The School-house here is only temporary. It is the only house on that side of the Harbour, and to attend the school all children are obliged to go around the Harbour. Mr. May told me seven of the Children were learning to write, but at the school on this day, there was only one Boy who wrote in a promising round hand. He was beginning addition as well. He was the only child at school who could read.  There is a foundation of a school-house laid here by the inhabitants at the Western side (the inhabited part), and they intend getting it up this Autumn.  There is but one Catholic family here.

At St. Jacques I found by examining Mr. May’s list that the number of children was twenty-one, including three Catholics. These students appear to be as backward as those of English Harbour.  They are beginning the laying of a foundation for a School-house too, (on the western side) but they are likely to choose a site justly objectionable to the inhabitants of the Eastern side. If it were built somewhere at the bottom of the Harbour, between both sides, it would greatly convenience the people of the Eastern side and not incommode those of the Western side.  It is nearly a mile round this Harbour, measuring from the Southernmost house to the most Southwestern. A good path could be made here for fifty or sixty pounds. That would eliminate the potential for disagreement which I have referenced, and at the same time, be of great assistance and convenience to the Fishery.

All five Teachers under the Board, in this District, received forty pounds Salary. The same amount is reserved for the Teacher at Hermitage Cove, when he can be procured.  Ten pounds is granted to the people of Push-Through to help them furnish their School-house. Furby’s Cove is granted eight pounds for the same purpose. Harbour-Britain receives sixteen pounds and St. Jacques, eight pounds.  The sum of twelve pounds is granted to Belleoram each year to teach the female Children to learn how to sew.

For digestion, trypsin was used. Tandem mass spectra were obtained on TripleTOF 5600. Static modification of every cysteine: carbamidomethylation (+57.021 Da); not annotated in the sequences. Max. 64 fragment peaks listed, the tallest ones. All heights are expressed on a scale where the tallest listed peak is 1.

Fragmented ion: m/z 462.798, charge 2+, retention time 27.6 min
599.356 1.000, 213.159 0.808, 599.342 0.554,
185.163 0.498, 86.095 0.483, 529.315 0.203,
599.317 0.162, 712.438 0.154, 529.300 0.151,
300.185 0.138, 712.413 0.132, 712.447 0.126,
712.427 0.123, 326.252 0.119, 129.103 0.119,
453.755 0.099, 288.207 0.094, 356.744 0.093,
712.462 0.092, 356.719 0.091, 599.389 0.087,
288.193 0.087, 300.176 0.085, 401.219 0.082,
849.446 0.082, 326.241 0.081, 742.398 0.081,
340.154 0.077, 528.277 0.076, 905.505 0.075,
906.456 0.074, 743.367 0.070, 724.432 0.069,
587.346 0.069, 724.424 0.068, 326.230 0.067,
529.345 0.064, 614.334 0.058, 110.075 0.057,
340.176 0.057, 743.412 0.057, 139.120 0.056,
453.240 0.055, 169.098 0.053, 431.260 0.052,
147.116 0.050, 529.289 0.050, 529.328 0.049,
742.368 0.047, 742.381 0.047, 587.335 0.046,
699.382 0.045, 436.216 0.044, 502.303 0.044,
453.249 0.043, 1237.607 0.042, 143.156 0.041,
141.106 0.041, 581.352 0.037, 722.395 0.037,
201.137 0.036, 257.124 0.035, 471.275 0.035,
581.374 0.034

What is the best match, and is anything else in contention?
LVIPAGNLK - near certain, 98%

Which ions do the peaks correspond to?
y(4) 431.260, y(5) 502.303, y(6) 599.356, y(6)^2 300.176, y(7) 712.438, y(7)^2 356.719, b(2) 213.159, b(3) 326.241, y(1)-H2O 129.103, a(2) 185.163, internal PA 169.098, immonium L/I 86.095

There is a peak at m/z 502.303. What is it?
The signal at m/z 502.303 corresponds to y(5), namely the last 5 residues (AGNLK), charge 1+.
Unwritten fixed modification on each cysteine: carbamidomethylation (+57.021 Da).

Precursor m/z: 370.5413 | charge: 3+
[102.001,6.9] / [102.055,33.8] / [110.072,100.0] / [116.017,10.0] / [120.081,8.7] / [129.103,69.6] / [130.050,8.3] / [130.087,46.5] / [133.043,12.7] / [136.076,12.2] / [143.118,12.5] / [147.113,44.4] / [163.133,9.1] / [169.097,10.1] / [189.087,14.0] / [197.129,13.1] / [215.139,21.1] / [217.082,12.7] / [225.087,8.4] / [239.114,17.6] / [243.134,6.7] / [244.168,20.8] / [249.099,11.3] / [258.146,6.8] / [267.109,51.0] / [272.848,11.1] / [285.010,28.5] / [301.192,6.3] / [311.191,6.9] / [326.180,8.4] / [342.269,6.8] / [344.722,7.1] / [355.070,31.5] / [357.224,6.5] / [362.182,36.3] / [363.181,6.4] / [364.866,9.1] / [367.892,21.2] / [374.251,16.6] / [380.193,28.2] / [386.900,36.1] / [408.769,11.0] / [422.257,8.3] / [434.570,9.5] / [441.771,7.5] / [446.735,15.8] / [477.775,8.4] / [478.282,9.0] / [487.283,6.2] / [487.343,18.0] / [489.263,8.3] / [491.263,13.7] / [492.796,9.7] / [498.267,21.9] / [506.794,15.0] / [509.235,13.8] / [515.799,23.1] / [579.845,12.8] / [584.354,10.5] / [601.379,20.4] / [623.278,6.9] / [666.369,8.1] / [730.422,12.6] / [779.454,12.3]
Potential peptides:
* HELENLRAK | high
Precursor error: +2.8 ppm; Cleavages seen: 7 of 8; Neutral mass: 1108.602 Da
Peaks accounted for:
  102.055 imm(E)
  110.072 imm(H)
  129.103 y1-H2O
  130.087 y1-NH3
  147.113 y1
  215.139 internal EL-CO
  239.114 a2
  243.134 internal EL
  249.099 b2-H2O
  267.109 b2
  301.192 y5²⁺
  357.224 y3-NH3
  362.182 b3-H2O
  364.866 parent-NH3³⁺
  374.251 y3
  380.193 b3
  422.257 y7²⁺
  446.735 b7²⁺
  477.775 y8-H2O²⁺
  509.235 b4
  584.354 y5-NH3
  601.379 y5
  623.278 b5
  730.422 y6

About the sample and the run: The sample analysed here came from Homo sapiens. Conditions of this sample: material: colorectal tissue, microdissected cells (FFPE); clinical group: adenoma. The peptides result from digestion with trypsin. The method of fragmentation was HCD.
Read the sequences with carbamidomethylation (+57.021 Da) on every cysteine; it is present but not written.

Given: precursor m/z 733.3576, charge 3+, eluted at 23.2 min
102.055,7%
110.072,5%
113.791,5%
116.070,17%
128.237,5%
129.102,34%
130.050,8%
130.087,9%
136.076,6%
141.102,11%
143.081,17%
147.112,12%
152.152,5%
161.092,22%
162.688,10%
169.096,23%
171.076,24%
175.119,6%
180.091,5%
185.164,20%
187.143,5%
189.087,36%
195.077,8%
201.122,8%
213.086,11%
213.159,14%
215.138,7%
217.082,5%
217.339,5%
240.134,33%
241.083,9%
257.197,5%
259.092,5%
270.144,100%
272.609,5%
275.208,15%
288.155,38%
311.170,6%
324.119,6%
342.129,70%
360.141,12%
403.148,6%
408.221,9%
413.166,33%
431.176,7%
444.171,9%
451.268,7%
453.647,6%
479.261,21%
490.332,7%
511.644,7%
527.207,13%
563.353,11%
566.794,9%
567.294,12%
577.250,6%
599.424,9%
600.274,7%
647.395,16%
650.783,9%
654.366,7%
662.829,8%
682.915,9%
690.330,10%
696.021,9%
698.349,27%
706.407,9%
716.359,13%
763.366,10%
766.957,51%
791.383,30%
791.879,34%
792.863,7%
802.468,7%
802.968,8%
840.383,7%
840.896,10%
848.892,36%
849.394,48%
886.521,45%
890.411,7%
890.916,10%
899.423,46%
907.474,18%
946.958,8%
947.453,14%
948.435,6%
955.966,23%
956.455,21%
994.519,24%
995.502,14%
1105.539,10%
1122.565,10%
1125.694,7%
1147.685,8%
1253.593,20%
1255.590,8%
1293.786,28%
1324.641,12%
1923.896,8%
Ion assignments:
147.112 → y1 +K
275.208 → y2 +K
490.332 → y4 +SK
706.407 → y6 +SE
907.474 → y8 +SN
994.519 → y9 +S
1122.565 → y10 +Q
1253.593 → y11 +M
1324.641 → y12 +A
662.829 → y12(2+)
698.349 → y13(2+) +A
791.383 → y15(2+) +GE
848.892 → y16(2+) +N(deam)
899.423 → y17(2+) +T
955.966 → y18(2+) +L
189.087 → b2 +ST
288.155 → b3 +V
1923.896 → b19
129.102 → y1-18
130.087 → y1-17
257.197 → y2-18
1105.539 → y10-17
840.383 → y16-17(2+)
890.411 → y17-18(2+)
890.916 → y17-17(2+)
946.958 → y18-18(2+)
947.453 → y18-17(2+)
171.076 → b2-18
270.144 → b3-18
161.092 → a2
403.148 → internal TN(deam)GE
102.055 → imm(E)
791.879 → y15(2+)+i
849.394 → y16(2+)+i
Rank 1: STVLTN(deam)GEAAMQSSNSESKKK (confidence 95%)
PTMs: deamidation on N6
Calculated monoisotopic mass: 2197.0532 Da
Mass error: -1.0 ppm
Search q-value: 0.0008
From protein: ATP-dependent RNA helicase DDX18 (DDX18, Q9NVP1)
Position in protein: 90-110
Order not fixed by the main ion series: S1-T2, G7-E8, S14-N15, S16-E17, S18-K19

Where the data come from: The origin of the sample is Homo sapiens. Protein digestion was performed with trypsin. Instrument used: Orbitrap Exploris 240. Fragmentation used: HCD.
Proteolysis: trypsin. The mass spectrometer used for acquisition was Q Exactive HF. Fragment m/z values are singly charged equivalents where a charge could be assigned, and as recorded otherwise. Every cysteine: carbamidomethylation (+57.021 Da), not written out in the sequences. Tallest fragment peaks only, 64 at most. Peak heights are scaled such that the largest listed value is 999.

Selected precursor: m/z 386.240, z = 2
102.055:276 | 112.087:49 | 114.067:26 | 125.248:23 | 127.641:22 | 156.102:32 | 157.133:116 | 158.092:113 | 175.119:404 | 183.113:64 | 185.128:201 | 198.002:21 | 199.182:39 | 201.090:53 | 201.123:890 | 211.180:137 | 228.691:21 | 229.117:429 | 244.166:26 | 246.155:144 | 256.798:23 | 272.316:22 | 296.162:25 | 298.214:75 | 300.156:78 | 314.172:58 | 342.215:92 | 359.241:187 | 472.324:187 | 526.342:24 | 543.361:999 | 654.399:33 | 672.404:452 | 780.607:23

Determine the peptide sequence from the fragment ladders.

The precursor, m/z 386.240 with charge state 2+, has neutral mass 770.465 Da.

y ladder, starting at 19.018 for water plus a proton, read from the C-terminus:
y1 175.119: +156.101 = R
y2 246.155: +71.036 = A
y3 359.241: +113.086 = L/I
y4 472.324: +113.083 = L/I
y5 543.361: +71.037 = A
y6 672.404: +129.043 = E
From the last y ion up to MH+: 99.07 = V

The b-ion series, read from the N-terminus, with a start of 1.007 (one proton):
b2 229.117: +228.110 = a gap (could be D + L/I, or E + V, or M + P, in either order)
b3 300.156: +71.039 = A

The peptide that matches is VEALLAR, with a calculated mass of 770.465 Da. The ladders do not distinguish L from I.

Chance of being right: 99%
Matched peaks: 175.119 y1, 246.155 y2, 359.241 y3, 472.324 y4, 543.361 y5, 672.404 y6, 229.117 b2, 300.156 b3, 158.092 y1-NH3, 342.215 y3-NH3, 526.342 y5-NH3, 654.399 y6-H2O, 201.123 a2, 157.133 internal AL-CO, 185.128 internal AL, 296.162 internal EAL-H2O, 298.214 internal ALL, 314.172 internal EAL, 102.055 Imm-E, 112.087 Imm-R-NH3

Immediately after the inspection of this school, at 4. P.M. I sailed for Burin. By 6. PM we were compelled to turn back and head for the shelter of St. Jacques due to bad weather. On the next morning I once more set sail and reached St. Peter’s (Ste. Pierre et Miquelon) at 5. P.M.

I would not have carried out my duty towards the poor people of the Fortune Bay District if did I not call the attention of the Legislature to the numerous localities where a considerable number of Children are left abandoned without a possibility of obtaining the rudest elements of Education. In Great Jarvis, where there are twelve children of school age. Other places that the government should consider for the funding of education are listed below. In making this list I have included only those Settlements where the number of Children neglected was not less than twelve.

Place/Number of Children

Harbour Mille/16

Head of Fortune Bay/17

Lady Island/12

Long Island/12

Coomb’s Cove/14

Rack Cove/15

Little Bay/18

Sagona/20

Brunette/20

Jerseyman’s Harbour/15

Pass Island/15

This list omits those small communities where 7, 8, 9, 10, or 11 Children reside.  Many of these could be provided for by the establishment of Schools by, at least, extending to them occasionally a small portion of the road grant.

Nugent, a Roman Catholic, held this position for only one year.  In the second year a Protestant school Inspector was appointed.

Sources

McCann, Phillip. “Class, Gender and Religion in Newfoundland Education: 1836-1901,” Historical Studies in Education 1, no. 2 (Fall 1989): 189-200 https://historicalstudiesineducation.ca/index.php/edu_hse-rhe/article/view/1224/1364

McCann, Phillip. “Sir John Harvey, J.V. Nugent and the School Inspectorship Controversy in the 1840s”. Newfoundland and Labrador Studies, Vol. 11, no. 2, Jan. 1995, https://journals.lib.unb.ca/index.php/NFLDS/article/view/988

McCann, Phillip. “The No-Popery Crusade and the Newfoundland School System, 1836-1843.” CCHA Historical Studies 58 (1991): 79-97, https://journals.lib.unb.ca/index.php/NFLDS/article/download/988/1340/

Nugent, J.V. Inspection of Schools in the Southern Districts of Newfoundland – District of Fortune Bay.  The Journal of the House of Assembly of Newfoundland 1845. Newfoundland. House of Assembly, St. John’s (N.L.) 1845, Memorial University of Newfoundland. Libraries. Centre for Newfoundland Studies. http://collections.mun.ca/cdm/compoundobject/collection/h_assembly/id/67729/rec/1

Wells, Elizabeth A. “Nugent, John Valentin”.  Dictionary of Canadian Biography, Vol. 10, 1972. http://www.biographi.ca/en/bio/nugent_john_valentine_10E.html